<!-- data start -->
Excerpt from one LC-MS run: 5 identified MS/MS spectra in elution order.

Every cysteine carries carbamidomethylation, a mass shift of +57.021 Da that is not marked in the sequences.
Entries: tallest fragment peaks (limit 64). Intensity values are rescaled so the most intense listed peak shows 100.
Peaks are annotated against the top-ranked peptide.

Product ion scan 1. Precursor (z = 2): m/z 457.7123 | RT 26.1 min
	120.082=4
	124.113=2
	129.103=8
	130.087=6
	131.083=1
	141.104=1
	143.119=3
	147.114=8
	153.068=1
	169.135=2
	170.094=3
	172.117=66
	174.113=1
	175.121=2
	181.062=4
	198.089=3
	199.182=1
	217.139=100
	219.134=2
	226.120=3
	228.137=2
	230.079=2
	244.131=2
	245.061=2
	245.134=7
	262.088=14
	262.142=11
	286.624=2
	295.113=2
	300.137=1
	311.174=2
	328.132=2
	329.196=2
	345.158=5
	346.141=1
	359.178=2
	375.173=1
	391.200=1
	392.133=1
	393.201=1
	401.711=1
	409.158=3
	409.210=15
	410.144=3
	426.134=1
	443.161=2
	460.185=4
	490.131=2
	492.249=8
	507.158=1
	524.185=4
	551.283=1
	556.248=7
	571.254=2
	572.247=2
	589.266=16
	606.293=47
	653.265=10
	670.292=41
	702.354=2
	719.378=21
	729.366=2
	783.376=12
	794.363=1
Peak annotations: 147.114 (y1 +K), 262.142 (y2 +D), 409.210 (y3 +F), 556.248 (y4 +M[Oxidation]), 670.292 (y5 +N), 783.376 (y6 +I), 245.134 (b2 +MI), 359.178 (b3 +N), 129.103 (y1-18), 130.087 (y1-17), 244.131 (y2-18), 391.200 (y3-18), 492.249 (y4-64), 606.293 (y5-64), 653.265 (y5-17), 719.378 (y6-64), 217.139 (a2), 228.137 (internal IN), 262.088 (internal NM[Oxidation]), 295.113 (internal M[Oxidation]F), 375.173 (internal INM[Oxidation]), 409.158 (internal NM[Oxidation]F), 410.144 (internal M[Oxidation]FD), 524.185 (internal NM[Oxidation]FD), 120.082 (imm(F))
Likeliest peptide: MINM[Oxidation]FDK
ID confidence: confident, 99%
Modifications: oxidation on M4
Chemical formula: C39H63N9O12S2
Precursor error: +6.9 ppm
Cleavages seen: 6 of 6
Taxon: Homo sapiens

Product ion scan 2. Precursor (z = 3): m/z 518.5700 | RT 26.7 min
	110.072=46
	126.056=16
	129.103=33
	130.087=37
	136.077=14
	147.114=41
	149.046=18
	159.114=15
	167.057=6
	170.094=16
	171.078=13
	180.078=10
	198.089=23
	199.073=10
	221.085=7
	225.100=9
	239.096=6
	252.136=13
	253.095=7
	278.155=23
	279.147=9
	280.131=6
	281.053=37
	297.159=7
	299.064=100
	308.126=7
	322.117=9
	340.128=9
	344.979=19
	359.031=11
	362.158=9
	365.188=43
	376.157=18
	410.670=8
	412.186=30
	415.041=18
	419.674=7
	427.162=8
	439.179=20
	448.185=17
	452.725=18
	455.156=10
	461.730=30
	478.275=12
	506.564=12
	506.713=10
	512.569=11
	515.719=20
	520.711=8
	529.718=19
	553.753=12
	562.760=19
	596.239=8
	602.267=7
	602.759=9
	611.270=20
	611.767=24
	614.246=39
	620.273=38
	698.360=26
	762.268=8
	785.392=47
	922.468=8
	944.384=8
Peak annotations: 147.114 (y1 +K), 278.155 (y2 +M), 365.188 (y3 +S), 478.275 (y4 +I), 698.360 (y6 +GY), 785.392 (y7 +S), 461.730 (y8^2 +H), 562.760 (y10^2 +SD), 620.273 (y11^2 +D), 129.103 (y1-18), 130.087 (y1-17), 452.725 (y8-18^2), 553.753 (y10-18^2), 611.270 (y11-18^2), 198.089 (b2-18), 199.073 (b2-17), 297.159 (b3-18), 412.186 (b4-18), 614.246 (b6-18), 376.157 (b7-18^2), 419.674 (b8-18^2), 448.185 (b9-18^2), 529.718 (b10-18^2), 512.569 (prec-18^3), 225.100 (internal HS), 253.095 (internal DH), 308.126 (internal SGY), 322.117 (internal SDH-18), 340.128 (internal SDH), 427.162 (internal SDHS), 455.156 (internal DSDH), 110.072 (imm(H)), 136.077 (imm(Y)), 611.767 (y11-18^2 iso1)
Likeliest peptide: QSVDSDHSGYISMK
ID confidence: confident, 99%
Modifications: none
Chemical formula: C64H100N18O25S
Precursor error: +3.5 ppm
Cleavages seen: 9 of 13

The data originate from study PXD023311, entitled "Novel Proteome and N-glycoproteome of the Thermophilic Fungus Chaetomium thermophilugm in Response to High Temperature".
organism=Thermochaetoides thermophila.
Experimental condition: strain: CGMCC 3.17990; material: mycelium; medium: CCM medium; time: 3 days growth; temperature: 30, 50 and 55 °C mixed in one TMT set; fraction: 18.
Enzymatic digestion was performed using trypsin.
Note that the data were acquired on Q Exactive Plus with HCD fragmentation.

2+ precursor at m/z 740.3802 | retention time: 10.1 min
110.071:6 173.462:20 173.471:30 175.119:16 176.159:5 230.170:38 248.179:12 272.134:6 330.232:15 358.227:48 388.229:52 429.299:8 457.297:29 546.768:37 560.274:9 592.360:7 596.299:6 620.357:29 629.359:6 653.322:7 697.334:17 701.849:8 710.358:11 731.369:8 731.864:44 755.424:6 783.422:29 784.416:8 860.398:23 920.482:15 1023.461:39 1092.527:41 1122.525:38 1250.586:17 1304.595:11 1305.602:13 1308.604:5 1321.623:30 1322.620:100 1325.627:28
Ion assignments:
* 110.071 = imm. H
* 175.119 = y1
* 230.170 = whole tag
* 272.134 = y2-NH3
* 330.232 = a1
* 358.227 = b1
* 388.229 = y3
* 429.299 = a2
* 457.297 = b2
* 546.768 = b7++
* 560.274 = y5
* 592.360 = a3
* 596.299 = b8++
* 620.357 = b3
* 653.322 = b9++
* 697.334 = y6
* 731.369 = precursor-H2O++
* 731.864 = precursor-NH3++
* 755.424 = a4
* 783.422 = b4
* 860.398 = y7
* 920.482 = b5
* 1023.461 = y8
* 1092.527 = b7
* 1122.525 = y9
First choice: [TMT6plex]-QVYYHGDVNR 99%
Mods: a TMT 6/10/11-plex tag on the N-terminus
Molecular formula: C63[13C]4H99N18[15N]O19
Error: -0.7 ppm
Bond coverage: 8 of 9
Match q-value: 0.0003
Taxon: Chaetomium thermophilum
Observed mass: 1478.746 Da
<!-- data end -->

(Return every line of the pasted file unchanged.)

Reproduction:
Excerpt from one LC-MS run: 5 identified MS/MS spectra in elution order.

Every cysteine carries carbamidomethylation, a mass shift of +57.021 Da that is not marked in the sequences.
Entries: tallest fragment peaks (limit 64). Intensity values are rescaled so the most intense listed peak shows 100.
Peaks are annotated against the top-ranked peptide.

Product ion scan 1. Precursor (z = 2): m/z 457.7123 | RT 26.1 min
	120.082=4
	124.113=2
	129.103=8
	130.087=6
	131.083=1
	141.104=1
	143.119=3
	147.114=8
	153.068=1
	169.135=2
	170.094=3
	172.117=66
	174.113=1
	175.121=2
	181.062=4
	198.089=3
	199.182=1
	217.139=100
	219.134=2
	226.120=3
	228.137=2
	230.079=2
	244.131=2
	245.061=2
	245.134=7
	262.088=14
	262.142=11
	286.624=2
	295.113=2
	300.137=1
	311.174=2
	328.132=2
	329.196=2
	345.158=5
	346.141=1
	359.178=2
	375.173=1
	391.200=1
	392.133=1
	393.201=1
	401.711=1
	409.158=3
	409.210=15
	410.144=3
	426.134=1
	443.161=2
	460.185=4
	490.131=2
	492.249=8
	507.158=1
	524.185=4
	551.283=1
	556.248=7
	571.254=2
	572.247=2
	589.266=16
	606.293=47
	653.265=10
	670.292=41
	702.354=2
	719.378=21
	729.366=2
	783.376=12
	794.363=1
Peak annotations: 147.114 (y1 +K), 262.142 (y2 +D), 409.210 (y3 +F), 556.248 (y4 +M[Oxidation]), 670.292 (y5 +N), 783.376 (y6 +I), 245.134 (b2 +MI), 359.178 (b3 +N), 129.103 (y1-18), 130.087 (y1-17), 244.131 (y2-18), 391.200 (y3-18), 492.249 (y4-64), 606.293 (y5-64), 653.265 (y5-17), 719.378 (y6-64), 217.139 (a2), 228.137 (internal IN), 262.088 (internal NM[Oxidation]), 295.113 (internal M[Oxidation]F), 375.173 (internal INM[Oxidation]), 409.158 (internal NM[Oxidation]F), 410.144 (internal M[Oxidation]FD), 524.185 (internal NM[Oxidation]FD), 120.082 (imm(F))
Likeliest peptide: MINM[Oxidation]FDK
ID confidence: confident, 99%
Modifications: oxidation on M4
Chemical formula: C39H63N9O12S2
Precursor error: +6.9 ppm
Cleavages seen: 6 of 6
Taxon: Homo sapiens

Product ion scan 2. Precursor (z = 3): m/z 518.5700 | RT 26.7 min
	110.072=46
	126.056=16
	129.103=33
	130.087=37
	136.077=14
	147.114=41
	149.046=18
	159.114=15
	167.057=6
	170.094=16
	171.078=13
	180.078=10
	198.089=23
	199.073=10
	221.085=7
	225.100=9
	239.096=6
	252.136=13
	253.095=7
	278.155=23
	279.147=9
	280.131=6
	281.053=37
	297.159=7
	299.064=100
	308.126=7
	322.117=9
	340.128=9
	344.979=19
	359.031=11
	362.158=9
	365.188=43
	376.157=18
	410.670=8
	412.186=30
	415.041=18
	419.674=7
	427.162=8
	439.179=20
	448.185=17
	452.725=18
	455.156=10
	461.730=30
	478.275=12
	506.564=12
	506.713=10
	512.569=11
	515.719=20
	520.711=8
	529.718=19
	553.753=12
	562.760=19
	596.239=8
	602.267=7
	602.759=9
	611.270=20
	611.767=24
	614.246=39
	620.273=38
	698.360=26
	762.268=8
	785.392=47
	922.468=8
	944.384=8
Peak annotations: 147.114 (y1 +K), 278.155 (y2 +M), 365.188 (y3 +S), 478.275 (y4 +I), 698.360 (y6 +GY), 785.392 (y7 +S), 461.730 (y8^2 +H), 562.760 (y10^2 +SD), 620.273 (y11^2 +D), 129.103 (y1-18), 130.087 (y1-17), 452.725 (y8-18^2), 553.753 (y10-18^2), 611.270 (y11-18^2), 198.089 (b2-18), 199.073 (b2-17), 297.159 (b3-18), 412.186 (b4-18), 614.246 (b6-18), 376.157 (b7-18^2), 419.674 (b8-18^2), 448.185 (b9-18^2), 529.718 (b10-18^2), 512.569 (prec-18^3), 225.100 (internal HS), 253.095 (internal DH), 308.126 (internal SGY), 322.117 (internal SDH-18), 340.128 (internal SDH), 427.162 (internal SDHS), 455.156 (internal DSDH), 110.072 (imm(H)), 136.077 (imm(Y)), 611.767 (y11-18^2 iso1)
Likeliest peptide: QSVDSDHSGYISMK
ID confidence: confident, 99%
Modifications: none
Chemical formula: C64H100N18O25S
Precursor error: +3.5 ppm
Cleavages seen: 9 of 13

The data originate from study PXD023311, entitled "Novel Proteome and N-glycoproteome of the Thermophilic Fungus Chaetomium thermophilugm in Response to High Temperature".
organism=Thermochaetoides thermophila.
Experimental condition: strain: CGMCC 3.17990; material: mycelium; medium: CCM medium; time: 3 days growth; temperature: 30, 50 and 55 °C mixed in one TMT set; fraction: 18.
Enzymatic digestion was performed using trypsin.
Note that the data were acquired on Q Exactive Plus with HCD fragmentation.

2+ precursor at m/z 740.3802 | retention time: 10.1 min
110.071:6 173.462:20 173.471:30 175.119:16 176.159:5 230.170:38 248.179:12 272.134:6 330.232:15 358.227:48 388.229:52 429.299:8 457.297:29 546.768:37 560.274:9 592.360:7 596.299:6 620.357:29 629.359:6 653.322:7 697.334:17 701.849:8 710.358:11 731.369:8 731.864:44 755.424:6 783.422:29 784.416:8 860.398:23 920.482:15 1023.461:39 1092.527:41 1122.525:38 1250.586:17 1304.595:11 1305.602:13 1308.604:5 1321.623:30 1322.620:100 1325.627:28
Ion assignments:
* 110.071 = imm. H
* 175.119 = y1
* 230.170 = whole tag
* 272.134 = y2-NH3
* 330.232 = a1
* 358.227 = b1
* 388.229 = y3
* 429.299 = a2
* 457.297 = b2
* 546.768 = b7++
* 560.274 = y5
* 592.360 = a3
* 596.299 = b8++
* 620.357 = b3
* 653.322 = b9++
* 697.334 = y6
* 731.369 = precursor-H2O++
* 731.864 = precursor-NH3++
* 755.424 = a4
* 783.422 = b4
* 860.398 = y7
* 920.482 = b5
* 1023.461 = y8
* 1092.527 = b7
* 1122.525 = y9
First choice: [TMT6plex]-QVYYHGDVNR 99%
Mods: a TMT 6/10/11-plex tag on the N-terminus
Molecular formula: C63[13C]4H99N18[15N]O19
Error: -0.7 ppm
Bond coverage: 8 of 9
Match q-value: 0.0003
Taxon: Chaetomium thermophilum
Observed mass: 1478.746 Da